Married with four young children, Day faces the daily struggle of balancing his coaching career with family life.

     

     

    "Balancing work and family is tough. I am a parent that's involved so it's very difficult for me," Day said. "The only way I can make it work is if my two bosses are on the same page and understand what I'm trying to do. My bosses are obviously Coach Miller, but also my wife."

    Head Coach Curt Miller has two teenage sons, both seniors in high school at Bloomington South and 17 years old.

    "I do not want work to ever define me, or success on the court to ever define me," Miller said. "I take much more pride in raising Brian and Shawn and having a positive influence in their lives and being a part of their lives."

    Patrick Henry, the team's new video coordinator, has an eight-month-old daughter. To him, having somebody that understands the demands of having a family is crucial.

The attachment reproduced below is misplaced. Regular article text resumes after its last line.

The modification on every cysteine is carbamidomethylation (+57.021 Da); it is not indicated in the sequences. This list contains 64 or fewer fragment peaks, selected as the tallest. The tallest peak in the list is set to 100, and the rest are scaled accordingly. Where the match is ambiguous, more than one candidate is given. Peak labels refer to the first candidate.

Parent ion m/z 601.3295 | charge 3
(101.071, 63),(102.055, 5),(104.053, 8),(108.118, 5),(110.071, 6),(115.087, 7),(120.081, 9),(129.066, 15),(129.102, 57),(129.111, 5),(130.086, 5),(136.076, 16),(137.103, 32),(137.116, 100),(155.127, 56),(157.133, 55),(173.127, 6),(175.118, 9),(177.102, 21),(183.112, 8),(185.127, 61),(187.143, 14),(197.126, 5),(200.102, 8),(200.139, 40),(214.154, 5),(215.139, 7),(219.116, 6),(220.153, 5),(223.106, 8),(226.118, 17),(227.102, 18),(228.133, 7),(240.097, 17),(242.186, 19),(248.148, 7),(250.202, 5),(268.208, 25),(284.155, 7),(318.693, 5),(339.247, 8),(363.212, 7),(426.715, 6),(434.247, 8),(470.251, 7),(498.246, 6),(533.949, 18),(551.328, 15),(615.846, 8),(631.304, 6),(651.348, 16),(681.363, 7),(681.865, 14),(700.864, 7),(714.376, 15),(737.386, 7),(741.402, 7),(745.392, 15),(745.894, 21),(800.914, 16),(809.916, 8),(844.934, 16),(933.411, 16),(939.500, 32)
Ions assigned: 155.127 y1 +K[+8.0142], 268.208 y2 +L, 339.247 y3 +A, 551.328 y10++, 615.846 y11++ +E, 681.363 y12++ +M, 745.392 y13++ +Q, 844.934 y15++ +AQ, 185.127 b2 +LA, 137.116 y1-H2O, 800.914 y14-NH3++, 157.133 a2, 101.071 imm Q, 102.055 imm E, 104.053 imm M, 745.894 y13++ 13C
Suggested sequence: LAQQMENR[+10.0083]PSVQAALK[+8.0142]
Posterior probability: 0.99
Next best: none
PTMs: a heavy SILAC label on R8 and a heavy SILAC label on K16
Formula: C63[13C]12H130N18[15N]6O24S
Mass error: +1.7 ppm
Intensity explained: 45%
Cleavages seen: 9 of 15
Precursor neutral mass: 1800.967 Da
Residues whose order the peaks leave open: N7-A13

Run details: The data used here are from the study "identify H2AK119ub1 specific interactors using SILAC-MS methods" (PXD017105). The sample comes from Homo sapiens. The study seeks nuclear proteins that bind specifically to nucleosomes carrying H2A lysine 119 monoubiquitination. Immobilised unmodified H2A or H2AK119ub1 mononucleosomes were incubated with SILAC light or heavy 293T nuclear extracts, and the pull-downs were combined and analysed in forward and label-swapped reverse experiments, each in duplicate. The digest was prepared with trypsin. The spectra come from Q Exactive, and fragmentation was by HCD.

"Our job is to be successful here and to graduate kids, but it's also to develop our own kids at home. Having somebody that understands that and has kids of his own is really helpful," Henry said.

    "I think there is a give and take in order to be successful both at work and at home," Miller said. "You have a family that understands your job and respects the hard work that goes into being a collegiate coach, but at the same time, you have to make sacrifices at times to get out of work to be with your family at events."

    The challenges don't seem to fade, but all three men seem to make it work.

    "My wife and I have been married for almost four years now and time demands and travel have always been our biggest challenge, especially being on the road," Henry said.

    Day added that his wife makes sure she is available as much as possible to bring his kids out to games.

    "Out of all of the home games at St. Joe's, she didn't miss many, less than five for sure. Away games were a little more difficult. They made most of the drivable ones though," Day said.

    Miller's trick to keeping his family close? Eating together.